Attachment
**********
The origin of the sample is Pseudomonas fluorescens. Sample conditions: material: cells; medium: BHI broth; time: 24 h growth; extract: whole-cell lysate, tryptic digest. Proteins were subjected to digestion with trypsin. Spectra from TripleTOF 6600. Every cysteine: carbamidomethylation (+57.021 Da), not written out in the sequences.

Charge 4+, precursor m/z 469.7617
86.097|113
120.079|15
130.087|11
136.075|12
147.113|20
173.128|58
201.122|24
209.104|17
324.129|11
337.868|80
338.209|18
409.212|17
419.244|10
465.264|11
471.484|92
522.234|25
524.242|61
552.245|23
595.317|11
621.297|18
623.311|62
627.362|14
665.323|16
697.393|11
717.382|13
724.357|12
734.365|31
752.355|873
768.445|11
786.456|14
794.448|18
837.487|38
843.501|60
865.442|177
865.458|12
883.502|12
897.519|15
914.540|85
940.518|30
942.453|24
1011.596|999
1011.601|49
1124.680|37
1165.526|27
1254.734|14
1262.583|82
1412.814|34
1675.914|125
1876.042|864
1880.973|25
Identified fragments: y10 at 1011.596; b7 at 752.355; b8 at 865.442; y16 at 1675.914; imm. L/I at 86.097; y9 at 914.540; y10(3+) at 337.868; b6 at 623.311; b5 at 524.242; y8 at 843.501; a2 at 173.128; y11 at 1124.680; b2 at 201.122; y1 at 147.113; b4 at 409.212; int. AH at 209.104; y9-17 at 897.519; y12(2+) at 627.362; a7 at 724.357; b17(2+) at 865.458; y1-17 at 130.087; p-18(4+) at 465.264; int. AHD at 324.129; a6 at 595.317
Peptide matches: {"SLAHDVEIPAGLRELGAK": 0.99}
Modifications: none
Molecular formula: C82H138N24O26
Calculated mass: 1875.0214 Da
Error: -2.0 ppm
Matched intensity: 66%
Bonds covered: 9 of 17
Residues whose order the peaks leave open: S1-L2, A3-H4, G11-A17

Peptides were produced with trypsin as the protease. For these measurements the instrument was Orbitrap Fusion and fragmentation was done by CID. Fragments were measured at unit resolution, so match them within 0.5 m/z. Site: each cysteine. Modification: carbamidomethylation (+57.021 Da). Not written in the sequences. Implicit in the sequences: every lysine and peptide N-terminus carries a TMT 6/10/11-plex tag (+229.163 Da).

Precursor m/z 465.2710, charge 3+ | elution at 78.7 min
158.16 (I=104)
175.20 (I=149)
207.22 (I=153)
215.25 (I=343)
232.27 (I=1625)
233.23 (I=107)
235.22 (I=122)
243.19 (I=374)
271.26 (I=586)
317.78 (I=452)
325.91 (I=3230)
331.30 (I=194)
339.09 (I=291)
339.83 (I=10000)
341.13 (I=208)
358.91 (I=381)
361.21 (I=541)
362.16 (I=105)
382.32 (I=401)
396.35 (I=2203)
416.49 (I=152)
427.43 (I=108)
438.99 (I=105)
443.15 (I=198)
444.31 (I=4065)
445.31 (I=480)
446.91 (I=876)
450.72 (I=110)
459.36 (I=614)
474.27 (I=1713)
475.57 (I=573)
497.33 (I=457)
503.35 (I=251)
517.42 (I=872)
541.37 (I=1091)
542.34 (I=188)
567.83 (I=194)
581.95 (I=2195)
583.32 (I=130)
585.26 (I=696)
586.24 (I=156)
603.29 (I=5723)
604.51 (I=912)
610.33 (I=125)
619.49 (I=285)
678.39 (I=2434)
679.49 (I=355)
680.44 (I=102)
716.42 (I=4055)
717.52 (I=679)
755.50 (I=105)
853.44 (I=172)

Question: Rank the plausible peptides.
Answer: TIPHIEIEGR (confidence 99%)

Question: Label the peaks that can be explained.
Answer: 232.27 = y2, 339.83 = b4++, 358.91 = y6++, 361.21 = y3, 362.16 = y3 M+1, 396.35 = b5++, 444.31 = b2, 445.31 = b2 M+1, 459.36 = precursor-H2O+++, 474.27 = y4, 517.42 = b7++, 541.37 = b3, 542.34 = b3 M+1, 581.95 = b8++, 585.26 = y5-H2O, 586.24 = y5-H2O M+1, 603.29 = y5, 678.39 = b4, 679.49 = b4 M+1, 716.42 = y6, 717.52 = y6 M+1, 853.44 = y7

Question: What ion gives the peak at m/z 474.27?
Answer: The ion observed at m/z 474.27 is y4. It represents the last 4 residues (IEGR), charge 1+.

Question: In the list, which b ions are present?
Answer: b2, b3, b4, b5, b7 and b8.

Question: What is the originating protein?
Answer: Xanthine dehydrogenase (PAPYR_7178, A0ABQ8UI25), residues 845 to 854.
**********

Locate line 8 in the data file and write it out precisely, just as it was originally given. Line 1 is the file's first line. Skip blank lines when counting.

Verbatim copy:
173.128|58